Associated partners are: Jiaotong University Shanghai and Tsingua University Beijing from China, Extreme Light Infrastructures – Beams (ELI-B) in Czech Republic, University of Lille in France, High Energy Accelerator Research Organization (KEK), Kansai Photon Science Institute, Japan Atomic Energy Agency, Osaka University and RIKEN Spring-8 Center from Japan, Helmholtz-Institut Jena, Helmholtz-Zentrum Dresden-Rossendorf and Ludwig-Maximillians-Universität München from Germany, Wigner Research Center of the Hungarian Academy of Science in Hungary, University of Lund in Sweden, European Organization for Nuclear Research (CERN) in Switzerland, Center for Accelerator Science and Education at Stony Brook University & Brookhaven National Laboratory (BNL), Lawrence Berkeley National Laboratory (LBNL), SLAC National Accelerator Laboratory and University of California at Los Angeles (UCLA) in the U.S.

    See the full article here .

    Please help promote STEM in your local schools.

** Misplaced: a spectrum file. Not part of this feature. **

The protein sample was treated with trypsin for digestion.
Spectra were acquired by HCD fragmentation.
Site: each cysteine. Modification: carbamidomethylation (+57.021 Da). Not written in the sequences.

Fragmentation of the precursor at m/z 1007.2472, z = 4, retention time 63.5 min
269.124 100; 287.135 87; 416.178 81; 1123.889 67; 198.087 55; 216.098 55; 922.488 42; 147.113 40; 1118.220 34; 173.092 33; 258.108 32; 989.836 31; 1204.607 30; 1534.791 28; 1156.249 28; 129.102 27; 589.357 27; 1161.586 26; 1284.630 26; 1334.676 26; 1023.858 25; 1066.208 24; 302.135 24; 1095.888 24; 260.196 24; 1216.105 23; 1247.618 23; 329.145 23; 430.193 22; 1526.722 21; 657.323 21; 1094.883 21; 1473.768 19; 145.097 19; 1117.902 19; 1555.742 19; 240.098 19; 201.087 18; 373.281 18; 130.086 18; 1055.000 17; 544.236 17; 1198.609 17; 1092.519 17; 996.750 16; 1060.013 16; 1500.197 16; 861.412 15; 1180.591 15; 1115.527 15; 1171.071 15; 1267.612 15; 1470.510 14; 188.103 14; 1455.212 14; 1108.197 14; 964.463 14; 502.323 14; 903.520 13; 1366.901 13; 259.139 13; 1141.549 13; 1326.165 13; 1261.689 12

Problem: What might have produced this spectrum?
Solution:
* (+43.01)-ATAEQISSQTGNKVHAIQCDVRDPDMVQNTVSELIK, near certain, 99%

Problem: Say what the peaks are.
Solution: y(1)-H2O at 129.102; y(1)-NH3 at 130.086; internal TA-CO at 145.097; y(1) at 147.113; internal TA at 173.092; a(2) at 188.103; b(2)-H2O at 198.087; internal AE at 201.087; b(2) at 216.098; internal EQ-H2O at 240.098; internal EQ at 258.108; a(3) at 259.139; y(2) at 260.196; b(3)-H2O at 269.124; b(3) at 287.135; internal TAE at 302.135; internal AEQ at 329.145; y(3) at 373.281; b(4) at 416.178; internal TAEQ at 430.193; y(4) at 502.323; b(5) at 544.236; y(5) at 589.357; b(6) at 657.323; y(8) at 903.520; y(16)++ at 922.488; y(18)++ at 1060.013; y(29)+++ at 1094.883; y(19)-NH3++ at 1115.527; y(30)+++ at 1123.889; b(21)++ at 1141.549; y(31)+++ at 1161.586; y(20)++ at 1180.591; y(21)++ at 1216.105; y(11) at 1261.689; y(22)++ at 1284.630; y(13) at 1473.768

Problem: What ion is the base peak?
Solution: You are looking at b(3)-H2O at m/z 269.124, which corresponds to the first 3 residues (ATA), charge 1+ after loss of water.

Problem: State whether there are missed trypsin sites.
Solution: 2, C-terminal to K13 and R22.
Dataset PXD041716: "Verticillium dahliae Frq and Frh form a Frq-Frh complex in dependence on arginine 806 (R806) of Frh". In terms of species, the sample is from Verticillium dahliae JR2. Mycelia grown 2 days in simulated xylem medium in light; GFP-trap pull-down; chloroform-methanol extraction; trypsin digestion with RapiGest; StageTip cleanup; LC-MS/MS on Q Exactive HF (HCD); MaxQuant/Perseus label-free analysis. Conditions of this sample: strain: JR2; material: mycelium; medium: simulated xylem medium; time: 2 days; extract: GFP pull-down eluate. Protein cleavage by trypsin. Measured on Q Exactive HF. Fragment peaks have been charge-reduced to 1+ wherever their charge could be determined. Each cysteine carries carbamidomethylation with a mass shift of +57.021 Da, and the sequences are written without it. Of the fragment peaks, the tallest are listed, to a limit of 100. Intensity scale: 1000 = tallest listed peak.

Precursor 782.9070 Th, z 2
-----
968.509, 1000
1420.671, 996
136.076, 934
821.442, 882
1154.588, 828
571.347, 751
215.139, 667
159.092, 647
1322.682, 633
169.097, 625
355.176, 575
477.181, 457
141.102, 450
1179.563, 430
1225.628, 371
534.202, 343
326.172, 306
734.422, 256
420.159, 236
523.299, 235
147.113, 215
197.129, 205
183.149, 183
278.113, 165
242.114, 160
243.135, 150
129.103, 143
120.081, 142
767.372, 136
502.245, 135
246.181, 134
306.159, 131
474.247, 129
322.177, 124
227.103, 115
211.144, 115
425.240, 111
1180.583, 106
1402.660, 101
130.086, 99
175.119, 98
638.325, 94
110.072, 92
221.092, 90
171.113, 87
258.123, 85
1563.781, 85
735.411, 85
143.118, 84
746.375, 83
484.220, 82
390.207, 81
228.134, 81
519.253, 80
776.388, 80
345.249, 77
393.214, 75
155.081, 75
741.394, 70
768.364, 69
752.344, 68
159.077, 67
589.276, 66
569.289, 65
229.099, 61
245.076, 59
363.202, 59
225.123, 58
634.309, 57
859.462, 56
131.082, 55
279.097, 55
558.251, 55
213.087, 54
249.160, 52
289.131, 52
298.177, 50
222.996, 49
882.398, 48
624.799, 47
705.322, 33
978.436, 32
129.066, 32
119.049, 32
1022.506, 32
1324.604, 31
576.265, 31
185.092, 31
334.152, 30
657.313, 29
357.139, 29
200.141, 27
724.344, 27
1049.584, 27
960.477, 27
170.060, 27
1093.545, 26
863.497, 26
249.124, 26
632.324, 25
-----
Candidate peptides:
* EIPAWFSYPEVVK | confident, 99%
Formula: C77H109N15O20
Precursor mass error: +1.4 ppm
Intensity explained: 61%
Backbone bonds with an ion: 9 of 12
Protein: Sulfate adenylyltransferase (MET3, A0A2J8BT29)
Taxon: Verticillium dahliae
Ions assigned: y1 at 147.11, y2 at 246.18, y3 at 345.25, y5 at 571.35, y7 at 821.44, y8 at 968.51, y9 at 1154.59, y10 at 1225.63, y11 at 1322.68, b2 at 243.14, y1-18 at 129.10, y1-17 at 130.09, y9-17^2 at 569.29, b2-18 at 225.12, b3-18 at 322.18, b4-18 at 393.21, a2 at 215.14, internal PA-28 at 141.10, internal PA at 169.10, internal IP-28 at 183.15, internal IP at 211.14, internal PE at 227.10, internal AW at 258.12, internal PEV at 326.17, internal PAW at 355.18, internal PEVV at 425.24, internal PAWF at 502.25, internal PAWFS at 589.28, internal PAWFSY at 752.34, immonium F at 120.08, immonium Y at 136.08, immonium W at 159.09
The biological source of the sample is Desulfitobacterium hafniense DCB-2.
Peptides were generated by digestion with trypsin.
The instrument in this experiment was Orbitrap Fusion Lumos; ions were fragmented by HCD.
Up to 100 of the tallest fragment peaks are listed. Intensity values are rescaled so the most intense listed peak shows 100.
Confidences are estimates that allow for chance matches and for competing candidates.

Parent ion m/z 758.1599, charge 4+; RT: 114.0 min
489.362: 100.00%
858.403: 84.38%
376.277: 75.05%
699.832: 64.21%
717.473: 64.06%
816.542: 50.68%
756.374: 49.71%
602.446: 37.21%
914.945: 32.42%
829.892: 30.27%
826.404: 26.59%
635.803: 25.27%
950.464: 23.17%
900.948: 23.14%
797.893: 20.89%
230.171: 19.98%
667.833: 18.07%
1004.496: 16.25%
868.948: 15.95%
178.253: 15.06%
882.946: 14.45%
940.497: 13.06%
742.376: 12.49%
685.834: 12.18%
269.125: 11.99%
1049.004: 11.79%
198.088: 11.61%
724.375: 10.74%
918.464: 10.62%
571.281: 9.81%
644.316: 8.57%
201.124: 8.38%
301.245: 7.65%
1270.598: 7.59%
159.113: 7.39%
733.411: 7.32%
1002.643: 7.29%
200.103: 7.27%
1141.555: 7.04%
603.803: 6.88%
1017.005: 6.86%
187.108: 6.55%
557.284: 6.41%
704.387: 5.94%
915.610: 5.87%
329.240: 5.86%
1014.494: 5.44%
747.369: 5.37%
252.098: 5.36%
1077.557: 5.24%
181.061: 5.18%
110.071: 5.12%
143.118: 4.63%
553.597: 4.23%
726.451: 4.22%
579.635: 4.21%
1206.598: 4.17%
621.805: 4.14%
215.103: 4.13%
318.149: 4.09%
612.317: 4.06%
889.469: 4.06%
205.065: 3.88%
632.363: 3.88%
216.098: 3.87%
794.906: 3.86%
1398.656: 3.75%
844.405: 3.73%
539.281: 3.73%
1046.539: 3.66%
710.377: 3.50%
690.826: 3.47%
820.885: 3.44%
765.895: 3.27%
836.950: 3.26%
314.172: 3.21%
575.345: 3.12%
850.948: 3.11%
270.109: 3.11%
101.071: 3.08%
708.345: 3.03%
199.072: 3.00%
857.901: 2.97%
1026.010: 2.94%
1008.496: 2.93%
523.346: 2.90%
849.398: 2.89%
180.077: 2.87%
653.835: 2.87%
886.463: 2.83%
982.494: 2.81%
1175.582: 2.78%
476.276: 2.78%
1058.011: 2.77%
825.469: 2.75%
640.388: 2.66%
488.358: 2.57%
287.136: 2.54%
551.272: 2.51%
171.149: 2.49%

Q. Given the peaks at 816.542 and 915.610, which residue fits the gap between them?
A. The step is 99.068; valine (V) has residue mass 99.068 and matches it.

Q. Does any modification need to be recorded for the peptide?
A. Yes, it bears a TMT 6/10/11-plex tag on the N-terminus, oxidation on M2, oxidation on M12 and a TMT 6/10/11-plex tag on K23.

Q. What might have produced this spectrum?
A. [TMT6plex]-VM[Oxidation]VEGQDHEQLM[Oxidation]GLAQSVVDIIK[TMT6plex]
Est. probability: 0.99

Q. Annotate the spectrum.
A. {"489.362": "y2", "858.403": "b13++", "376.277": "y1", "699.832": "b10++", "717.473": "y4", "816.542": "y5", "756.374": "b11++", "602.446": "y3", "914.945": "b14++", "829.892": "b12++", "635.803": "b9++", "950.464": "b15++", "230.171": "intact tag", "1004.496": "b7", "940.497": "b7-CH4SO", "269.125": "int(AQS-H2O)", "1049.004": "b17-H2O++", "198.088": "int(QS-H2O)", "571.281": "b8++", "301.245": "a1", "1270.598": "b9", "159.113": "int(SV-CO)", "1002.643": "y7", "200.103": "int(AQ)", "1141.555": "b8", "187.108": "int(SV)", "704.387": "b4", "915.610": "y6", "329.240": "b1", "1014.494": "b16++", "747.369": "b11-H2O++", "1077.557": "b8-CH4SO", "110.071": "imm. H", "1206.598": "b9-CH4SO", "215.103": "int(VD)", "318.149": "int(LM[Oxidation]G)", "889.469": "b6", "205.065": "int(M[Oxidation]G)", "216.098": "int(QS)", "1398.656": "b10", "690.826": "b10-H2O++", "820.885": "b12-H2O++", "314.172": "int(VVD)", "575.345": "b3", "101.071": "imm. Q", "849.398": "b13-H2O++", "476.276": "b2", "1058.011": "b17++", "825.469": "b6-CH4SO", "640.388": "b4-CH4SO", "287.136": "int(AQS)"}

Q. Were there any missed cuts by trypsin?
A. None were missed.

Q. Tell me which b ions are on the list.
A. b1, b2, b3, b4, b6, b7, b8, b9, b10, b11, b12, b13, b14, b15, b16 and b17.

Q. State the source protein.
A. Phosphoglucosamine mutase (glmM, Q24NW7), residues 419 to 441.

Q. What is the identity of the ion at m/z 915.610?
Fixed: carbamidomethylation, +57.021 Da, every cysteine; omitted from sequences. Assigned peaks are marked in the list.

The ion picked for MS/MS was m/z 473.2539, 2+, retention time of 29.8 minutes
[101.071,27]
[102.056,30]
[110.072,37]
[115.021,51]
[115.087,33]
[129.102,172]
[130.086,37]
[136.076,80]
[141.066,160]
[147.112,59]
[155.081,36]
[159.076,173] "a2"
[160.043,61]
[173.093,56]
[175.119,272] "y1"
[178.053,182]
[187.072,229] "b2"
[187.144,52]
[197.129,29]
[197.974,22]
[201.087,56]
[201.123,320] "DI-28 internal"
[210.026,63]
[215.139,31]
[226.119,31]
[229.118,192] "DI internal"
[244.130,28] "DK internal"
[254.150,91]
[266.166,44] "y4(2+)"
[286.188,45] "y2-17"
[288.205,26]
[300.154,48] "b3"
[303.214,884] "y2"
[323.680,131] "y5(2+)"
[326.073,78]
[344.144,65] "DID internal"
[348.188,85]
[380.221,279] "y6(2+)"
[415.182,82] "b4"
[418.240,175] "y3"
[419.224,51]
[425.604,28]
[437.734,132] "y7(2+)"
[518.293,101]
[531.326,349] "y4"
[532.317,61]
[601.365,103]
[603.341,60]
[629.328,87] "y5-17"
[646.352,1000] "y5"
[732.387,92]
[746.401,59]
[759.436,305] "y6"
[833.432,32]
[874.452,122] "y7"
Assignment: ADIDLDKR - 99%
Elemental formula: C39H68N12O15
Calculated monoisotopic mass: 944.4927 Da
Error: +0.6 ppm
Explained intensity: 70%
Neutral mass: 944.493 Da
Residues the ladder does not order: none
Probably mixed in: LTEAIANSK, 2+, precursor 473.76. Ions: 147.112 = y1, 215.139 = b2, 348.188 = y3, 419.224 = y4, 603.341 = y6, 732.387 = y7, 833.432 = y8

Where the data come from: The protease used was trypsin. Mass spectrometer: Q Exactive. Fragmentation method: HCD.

STEM Icon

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    desi

    DESY is one of the world’s leading accelerator centres. Researchers use the large-scale facilities at DESY to explore the microcosm in all its variety – from the interactions of tiny elementary particles and the behaviour of new types of nanomaterials to biomolecular processes that are essential to life. The accelerators and detectors that DESY develops and builds are unique research tools. The facilities generate the world’s most intense X-ray light, accelerate particles to record energies and open completely new windows onto the universe.